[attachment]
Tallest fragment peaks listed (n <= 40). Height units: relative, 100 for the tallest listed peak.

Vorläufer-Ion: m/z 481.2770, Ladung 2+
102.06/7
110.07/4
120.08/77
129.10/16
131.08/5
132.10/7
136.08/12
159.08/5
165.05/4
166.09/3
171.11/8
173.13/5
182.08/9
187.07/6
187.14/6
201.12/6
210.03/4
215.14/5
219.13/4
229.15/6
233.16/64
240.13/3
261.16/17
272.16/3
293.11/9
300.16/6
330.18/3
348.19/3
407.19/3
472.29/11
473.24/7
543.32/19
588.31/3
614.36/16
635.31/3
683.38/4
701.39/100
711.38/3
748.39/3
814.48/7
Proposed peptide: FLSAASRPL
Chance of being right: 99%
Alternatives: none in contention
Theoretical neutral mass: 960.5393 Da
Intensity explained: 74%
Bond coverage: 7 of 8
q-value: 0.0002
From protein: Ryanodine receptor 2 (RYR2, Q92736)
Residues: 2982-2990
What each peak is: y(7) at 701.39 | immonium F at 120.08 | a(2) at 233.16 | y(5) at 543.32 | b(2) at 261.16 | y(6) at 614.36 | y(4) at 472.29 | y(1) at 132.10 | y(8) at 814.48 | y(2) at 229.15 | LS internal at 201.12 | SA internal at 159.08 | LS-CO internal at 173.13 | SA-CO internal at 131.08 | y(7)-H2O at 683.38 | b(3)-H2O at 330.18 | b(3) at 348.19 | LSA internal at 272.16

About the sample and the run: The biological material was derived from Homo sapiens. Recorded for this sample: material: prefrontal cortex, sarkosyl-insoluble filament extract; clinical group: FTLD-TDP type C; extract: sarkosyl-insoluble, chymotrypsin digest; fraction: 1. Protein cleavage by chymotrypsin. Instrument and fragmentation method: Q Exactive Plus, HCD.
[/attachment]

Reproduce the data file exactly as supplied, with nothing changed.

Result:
Tallest fragment peaks listed (n <= 40). Height units: relative, 100 for the tallest listed peak.

Vorläufer-Ion: m/z 481.2770, Ladung 2+
102.06/7
110.07/4
120.08/77
129.10/16
131.08/5
132.10/7
136.08/12
159.08/5
165.05/4
166.09/3
171.11/8
173.13/5
182.08/9
187.07/6
187.14/6
201.12/6
210.03/4
215.14/5
219.13/4
229.15/6
233.16/64
240.13/3
261.16/17
272.16/3
293.11/9
300.16/6
330.18/3
348.19/3
407.19/3
472.29/11
473.24/7
543.32/19
588.31/3
614.36/16
635.31/3
683.38/4
701.39/100
711.38/3
748.39/3
814.48/7
Proposed peptide: FLSAASRPL
Chance of being right: 99%
Alternatives: none in contention
Theoretical neutral mass: 960.5393 Da
Intensity explained: 74%
Bond coverage: 7 of 8
q-value: 0.0002
From protein: Ryanodine receptor 2 (RYR2, Q92736)
Residues: 2982-2990
What each peak is: y(7) at 701.39 | immonium F at 120.08 | a(2) at 233.16 | y(5) at 543.32 | b(2) at 261.16 | y(6) at 614.36 | y(4) at 472.29 | y(1) at 132.10 | y(8) at 814.48 | y(2) at 229.15 | LS internal at 201.12 | SA internal at 159.08 | LS-CO internal at 173.13 | SA-CO internal at 131.08 | y(7)-H2O at 683.38 | b(3)-H2O at 330.18 | b(3) at 348.19 | LSA internal at 272.16

About the sample and the run: The biological material was derived from Homo sapiens. Recorded for this sample: material: prefrontal cortex, sarkosyl-insoluble filament extract; clinical group: FTLD-TDP type C; extract: sarkosyl-insoluble, chymotrypsin digest; fraction: 1. Protein cleavage by chymotrypsin. Instrument and fragmentation method: Q Exactive Plus, HCD.